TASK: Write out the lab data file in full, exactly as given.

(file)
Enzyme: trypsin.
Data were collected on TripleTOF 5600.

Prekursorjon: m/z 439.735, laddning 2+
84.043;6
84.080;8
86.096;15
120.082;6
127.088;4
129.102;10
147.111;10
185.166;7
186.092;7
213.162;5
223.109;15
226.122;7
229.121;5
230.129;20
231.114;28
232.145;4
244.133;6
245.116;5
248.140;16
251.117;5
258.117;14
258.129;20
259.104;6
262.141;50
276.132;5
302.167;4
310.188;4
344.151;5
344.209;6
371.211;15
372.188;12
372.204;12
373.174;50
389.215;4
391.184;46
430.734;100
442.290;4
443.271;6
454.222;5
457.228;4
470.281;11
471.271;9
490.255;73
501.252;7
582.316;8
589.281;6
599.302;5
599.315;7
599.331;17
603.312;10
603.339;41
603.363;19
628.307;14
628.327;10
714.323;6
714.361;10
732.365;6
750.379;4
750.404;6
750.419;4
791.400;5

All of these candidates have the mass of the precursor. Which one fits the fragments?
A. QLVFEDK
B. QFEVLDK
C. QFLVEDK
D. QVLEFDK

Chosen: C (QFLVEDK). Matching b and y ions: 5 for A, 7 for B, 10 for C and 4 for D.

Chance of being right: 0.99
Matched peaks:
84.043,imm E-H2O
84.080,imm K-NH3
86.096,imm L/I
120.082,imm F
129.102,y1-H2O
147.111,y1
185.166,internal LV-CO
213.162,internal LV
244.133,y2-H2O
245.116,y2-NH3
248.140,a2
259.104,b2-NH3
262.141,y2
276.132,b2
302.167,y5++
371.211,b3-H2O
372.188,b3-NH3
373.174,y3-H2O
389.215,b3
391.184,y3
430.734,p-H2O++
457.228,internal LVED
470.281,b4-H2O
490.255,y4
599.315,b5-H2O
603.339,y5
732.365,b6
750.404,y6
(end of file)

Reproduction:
Enzyme: trypsin.
Data were collected on TripleTOF 5600.

Prekursorjon: m/z 439.735, laddning 2+
84.043;6
84.080;8
86.096;15
120.082;6
127.088;4
129.102;10
147.111;10
185.166;7
186.092;7
213.162;5
223.109;15
226.122;7
229.121;5
230.129;20
231.114;28
232.145;4
244.133;6
245.116;5
248.140;16
251.117;5
258.117;14
258.129;20
259.104;6
262.141;50
276.132;5
302.167;4
310.188;4
344.151;5
344.209;6
371.211;15
372.188;12
372.204;12
373.174;50
389.215;4
391.184;46
430.734;100
442.290;4
443.271;6
454.222;5
457.228;4
470.281;11
471.271;9
490.255;73
501.252;7
582.316;8
589.281;6
599.302;5
599.315;7
599.331;17
603.312;10
603.339;41
603.363;19
628.307;14
628.327;10
714.323;6
714.361;10
732.365;6
750.379;4
750.404;6
750.419;4
791.400;5

All of these candidates have the mass of the precursor. Which one fits the fragments?
A. QLVFEDK
B. QFEVLDK
C. QFLVEDK
D. QVLEFDK

Chosen: C (QFLVEDK). Matching b and y ions: 5 for A, 7 for B, 10 for C and 4 for D.

Chance of being right: 0.99
Matched peaks:
84.043,imm E-H2O
84.080,imm K-NH3
86.096,imm L/I
120.082,imm F
129.102,y1-H2O
147.111,y1
185.166,internal LV-CO
213.162,internal LV
244.133,y2-H2O
245.116,y2-NH3
248.140,a2
259.104,b2-NH3
262.141,y2
276.132,b2
302.167,y5++
371.211,b3-H2O
372.188,b3-NH3
373.174,y3-H2O
389.215,b3
391.184,y3
430.734,p-H2O++
457.228,internal LVED
470.281,b4-H2O
490.255,y4
599.315,b5-H2O
603.339,y5
732.365,b6
750.404,y6